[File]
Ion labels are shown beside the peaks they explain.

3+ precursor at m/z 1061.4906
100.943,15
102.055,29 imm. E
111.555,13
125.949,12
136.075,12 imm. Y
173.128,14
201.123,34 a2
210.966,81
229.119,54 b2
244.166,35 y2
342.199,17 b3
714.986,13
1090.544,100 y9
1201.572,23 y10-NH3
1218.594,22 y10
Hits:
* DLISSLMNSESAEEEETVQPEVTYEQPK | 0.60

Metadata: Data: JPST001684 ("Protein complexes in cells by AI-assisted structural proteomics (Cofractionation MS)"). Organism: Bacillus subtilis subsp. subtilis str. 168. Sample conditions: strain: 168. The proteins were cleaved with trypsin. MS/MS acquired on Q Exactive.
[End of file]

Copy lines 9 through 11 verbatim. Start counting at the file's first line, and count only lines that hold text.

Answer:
201.123,34 a2
210.966,81
229.119,54 b2